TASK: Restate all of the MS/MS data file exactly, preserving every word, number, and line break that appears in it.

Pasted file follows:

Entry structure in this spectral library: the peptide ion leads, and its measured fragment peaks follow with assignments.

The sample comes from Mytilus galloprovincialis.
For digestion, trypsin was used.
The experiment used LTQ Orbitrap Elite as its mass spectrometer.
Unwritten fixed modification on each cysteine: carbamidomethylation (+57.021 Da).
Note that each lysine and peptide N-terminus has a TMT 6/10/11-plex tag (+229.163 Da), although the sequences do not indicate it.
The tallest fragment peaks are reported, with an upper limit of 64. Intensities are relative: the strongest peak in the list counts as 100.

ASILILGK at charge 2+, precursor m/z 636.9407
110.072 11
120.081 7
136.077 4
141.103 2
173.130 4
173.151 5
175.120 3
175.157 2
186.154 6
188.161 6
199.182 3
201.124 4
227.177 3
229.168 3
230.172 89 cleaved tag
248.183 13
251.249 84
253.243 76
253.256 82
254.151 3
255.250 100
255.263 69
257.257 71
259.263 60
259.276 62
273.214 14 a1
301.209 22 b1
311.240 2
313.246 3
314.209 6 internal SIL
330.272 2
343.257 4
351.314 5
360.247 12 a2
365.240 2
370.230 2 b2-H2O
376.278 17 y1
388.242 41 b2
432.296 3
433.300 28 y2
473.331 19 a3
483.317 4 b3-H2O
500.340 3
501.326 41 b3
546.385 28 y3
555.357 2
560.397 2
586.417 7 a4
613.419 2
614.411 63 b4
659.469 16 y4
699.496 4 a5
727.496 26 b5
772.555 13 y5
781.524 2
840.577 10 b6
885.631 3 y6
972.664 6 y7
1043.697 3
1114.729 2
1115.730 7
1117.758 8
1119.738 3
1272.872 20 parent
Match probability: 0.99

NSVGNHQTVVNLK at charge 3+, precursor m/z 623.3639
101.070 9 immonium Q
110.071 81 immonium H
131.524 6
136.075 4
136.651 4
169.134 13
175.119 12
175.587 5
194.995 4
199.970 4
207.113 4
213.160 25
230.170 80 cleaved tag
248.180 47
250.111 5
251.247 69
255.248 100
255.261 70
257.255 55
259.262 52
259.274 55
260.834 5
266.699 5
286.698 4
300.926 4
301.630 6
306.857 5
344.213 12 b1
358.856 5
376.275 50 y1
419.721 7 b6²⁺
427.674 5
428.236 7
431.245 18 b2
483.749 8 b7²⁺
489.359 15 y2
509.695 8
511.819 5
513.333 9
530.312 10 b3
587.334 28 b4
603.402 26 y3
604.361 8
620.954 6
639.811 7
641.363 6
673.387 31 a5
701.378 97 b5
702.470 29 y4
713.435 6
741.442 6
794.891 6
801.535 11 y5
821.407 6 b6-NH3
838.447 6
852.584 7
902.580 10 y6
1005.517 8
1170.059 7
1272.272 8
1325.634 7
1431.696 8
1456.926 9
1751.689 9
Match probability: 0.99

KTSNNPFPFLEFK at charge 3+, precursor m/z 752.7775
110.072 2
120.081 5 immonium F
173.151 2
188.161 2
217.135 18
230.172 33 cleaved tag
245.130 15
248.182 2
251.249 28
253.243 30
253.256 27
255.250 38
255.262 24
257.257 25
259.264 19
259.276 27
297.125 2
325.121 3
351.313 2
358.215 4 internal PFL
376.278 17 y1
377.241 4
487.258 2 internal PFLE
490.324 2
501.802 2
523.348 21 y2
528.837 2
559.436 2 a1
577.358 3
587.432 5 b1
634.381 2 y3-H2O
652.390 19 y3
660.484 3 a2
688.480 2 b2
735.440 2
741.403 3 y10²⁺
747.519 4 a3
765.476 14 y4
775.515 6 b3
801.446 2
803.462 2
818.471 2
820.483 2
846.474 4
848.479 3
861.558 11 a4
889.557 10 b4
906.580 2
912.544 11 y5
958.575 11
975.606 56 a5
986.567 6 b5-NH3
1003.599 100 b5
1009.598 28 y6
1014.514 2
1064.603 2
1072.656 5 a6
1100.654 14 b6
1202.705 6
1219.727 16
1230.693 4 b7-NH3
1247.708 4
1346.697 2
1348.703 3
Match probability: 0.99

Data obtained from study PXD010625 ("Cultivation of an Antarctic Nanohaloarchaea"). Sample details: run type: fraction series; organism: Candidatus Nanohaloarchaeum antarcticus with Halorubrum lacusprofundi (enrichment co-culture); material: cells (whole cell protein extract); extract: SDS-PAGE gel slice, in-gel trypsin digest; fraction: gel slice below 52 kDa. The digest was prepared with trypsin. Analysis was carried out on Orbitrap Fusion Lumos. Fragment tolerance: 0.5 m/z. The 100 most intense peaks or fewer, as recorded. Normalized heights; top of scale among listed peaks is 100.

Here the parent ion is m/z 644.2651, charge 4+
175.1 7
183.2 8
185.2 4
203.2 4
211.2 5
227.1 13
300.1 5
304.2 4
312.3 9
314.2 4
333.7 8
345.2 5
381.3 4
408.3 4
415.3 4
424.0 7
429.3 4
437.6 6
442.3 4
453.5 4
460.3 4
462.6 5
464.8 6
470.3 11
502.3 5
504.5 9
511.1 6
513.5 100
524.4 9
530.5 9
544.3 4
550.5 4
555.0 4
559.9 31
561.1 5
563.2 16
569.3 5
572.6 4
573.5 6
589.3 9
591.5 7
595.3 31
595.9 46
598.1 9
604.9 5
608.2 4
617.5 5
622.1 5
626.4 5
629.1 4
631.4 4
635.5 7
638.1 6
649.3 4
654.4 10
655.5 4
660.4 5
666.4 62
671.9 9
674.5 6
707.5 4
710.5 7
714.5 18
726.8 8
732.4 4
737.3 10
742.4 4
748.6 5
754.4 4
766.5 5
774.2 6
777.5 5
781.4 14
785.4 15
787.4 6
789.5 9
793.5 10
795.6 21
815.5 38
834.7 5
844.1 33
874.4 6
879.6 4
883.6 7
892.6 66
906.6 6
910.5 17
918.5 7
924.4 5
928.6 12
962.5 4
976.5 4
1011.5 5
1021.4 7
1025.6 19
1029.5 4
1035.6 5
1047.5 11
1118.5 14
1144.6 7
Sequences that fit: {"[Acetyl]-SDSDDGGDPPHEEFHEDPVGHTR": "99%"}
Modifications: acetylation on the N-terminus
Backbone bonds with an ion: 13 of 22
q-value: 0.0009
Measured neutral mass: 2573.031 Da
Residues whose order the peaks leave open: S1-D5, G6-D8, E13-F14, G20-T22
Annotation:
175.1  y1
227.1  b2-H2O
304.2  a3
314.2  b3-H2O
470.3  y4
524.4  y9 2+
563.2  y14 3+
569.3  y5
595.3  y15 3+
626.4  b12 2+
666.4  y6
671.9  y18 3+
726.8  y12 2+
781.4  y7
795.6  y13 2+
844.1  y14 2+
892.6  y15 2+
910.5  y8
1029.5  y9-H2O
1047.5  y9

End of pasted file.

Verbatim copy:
Entry structure in this spectral library: the peptide ion leads, and its measured fragment peaks follow with assignments.

The sample comes from Mytilus galloprovincialis.
For digestion, trypsin was used.
The experiment used LTQ Orbitrap Elite as its mass spectrometer.
Unwritten fixed modification on each cysteine: carbamidomethylation (+57.021 Da).
Note that each lysine and peptide N-terminus has a TMT 6/10/11-plex tag (+229.163 Da), although the sequences do not indicate it.
The tallest fragment peaks are reported, with an upper limit of 64. Intensities are relative: the strongest peak in the list counts as 100.

ASILILGK at charge 2+, precursor m/z 636.9407
110.072 11
120.081 7
136.077 4
141.103 2
173.130 4
173.151 5
175.120 3
175.157 2
186.154 6
188.161 6
199.182 3
201.124 4
227.177 3
229.168 3
230.172 89 cleaved tag
248.183 13
251.249 84
253.243 76
253.256 82
254.151 3
255.250 100
255.263 69
257.257 71
259.263 60
259.276 62
273.214 14 a1
301.209 22 b1
311.240 2
313.246 3
314.209 6 internal SIL
330.272 2
343.257 4
351.314 5
360.247 12 a2
365.240 2
370.230 2 b2-H2O
376.278 17 y1
388.242 41 b2
432.296 3
433.300 28 y2
473.331 19 a3
483.317 4 b3-H2O
500.340 3
501.326 41 b3
546.385 28 y3
555.357 2
560.397 2
586.417 7 a4
613.419 2
614.411 63 b4
659.469 16 y4
699.496 4 a5
727.496 26 b5
772.555 13 y5
781.524 2
840.577 10 b6
885.631 3 y6
972.664 6 y7
1043.697 3
1114.729 2
1115.730 7
1117.758 8
1119.738 3
1272.872 20 parent
Match probability: 0.99

NSVGNHQTVVNLK at charge 3+, precursor m/z 623.3639
101.070 9 immonium Q
110.071 81 immonium H
131.524 6
136.075 4
136.651 4
169.134 13
175.119 12
175.587 5
194.995 4
199.970 4
207.113 4
213.160 25
230.170 80 cleaved tag
248.180 47
250.111 5
251.247 69
255.248 100
255.261 70
257.255 55
259.262 52
259.274 55
260.834 5
266.699 5
286.698 4
300.926 4
301.630 6
306.857 5
344.213 12 b1
358.856 5
376.275 50 y1
419.721 7 b6²⁺
427.674 5
428.236 7
431.245 18 b2
483.749 8 b7²⁺
489.359 15 y2
509.695 8
511.819 5
513.333 9
530.312 10 b3
587.334 28 b4
603.402 26 y3
604.361 8
620.954 6
639.811 7
641.363 6
673.387 31 a5
701.378 97 b5
702.470 29 y4
713.435 6
741.442 6
794.891 6
801.535 11 y5
821.407 6 b6-NH3
838.447 6
852.584 7
902.580 10 y6
1005.517 8
1170.059 7
1272.272 8
1325.634 7
1431.696 8
1456.926 9
1751.689 9
Match probability: 0.99

KTSNNPFPFLEFK at charge 3+, precursor m/z 752.7775
110.072 2
120.081 5 immonium F
173.151 2
188.161 2
217.135 18
230.172 33 cleaved tag
245.130 15
248.182 2
251.249 28
253.243 30
253.256 27
255.250 38
255.262 24
257.257 25
259.264 19
259.276 27
297.125 2
325.121 3
351.313 2
358.215 4 internal PFL
376.278 17 y1
377.241 4
487.258 2 internal PFLE
490.324 2
501.802 2
523.348 21 y2
528.837 2
559.436 2 a1
577.358 3
587.432 5 b1
634.381 2 y3-H2O
652.390 19 y3
660.484 3 a2
688.480 2 b2
735.440 2
741.403 3 y10²⁺
747.519 4 a3
765.476 14 y4
775.515 6 b3
801.446 2
803.462 2
818.471 2
820.483 2
846.474 4
848.479 3
861.558 11 a4
889.557 10 b4
906.580 2
912.544 11 y5
958.575 11
975.606 56 a5
986.567 6 b5-NH3
1003.599 100 b5
1009.598 28 y6
1014.514 2
1064.603 2
1072.656 5 a6
1100.654 14 b6
1202.705 6
1219.727 16
1230.693 4 b7-NH3
1247.708 4
1346.697 2
1348.703 3
Match probability: 0.99

Data obtained from study PXD010625 ("Cultivation of an Antarctic Nanohaloarchaea"). Sample details: run type: fraction series; organism: Candidatus Nanohaloarchaeum antarcticus with Halorubrum lacusprofundi (enrichment co-culture); material: cells (whole cell protein extract); extract: SDS-PAGE gel slice, in-gel trypsin digest; fraction: gel slice below 52 kDa. The digest was prepared with trypsin. Analysis was carried out on Orbitrap Fusion Lumos. Fragment tolerance: 0.5 m/z. The 100 most intense peaks or fewer, as recorded. Normalized heights; top of scale among listed peaks is 100.

Here the parent ion is m/z 644.2651, charge 4+
175.1 7
183.2 8
185.2 4
203.2 4
211.2 5
227.1 13
300.1 5
304.2 4
312.3 9
314.2 4
333.7 8
345.2 5
381.3 4
408.3 4
415.3 4
424.0 7
429.3 4
437.6 6
442.3 4
453.5 4
460.3 4
462.6 5
464.8 6
470.3 11
502.3 5
504.5 9
511.1 6
513.5 100
524.4 9
530.5 9
544.3 4
550.5 4
555.0 4
559.9 31
561.1 5
563.2 16
569.3 5
572.6 4
573.5 6
589.3 9
591.5 7
595.3 31
595.9 46
598.1 9
604.9 5
608.2 4
617.5 5
622.1 5
626.4 5
629.1 4
631.4 4
635.5 7
638.1 6
649.3 4
654.4 10
655.5 4
660.4 5
666.4 62
671.9 9
674.5 6
707.5 4
710.5 7
714.5 18
726.8 8
732.4 4
737.3 10
742.4 4
748.6 5
754.4 4
766.5 5
774.2 6
777.5 5
781.4 14
785.4 15
787.4 6
789.5 9
793.5 10
795.6 21
815.5 38
834.7 5
844.1 33
874.4 6
879.6 4
883.6 7
892.6 66
906.6 6
910.5 17
918.5 7
924.4 5
928.6 12
962.5 4
976.5 4
1011.5 5
1021.4 7
1025.6 19
1029.5 4
1035.6 5
1047.5 11
1118.5 14
1144.6 7
Sequences that fit: {"[Acetyl]-SDSDDGGDPPHEEFHEDPVGHTR": "99%"}
Modifications: acetylation on the N-terminus
Backbone bonds with an ion: 13 of 22
q-value: 0.0009
Measured neutral mass: 2573.031 Da
Residues whose order the peaks leave open: S1-D5, G6-D8, E13-F14, G20-T22
Annotation:
175.1  y1
227.1  b2-H2O
304.2  a3
314.2  b3-H2O
470.3  y4
524.4  y9 2+
563.2  y14 3+
569.3  y5
595.3  y15 3+
626.4  b12 2+
666.4  y6
671.9  y18 3+
726.8  y12 2+
781.4  y7
795.6  y13 2+
844.1  y14 2+
892.6  y15 2+
910.5  y8
1029.5  y9-H2O
1047.5  y9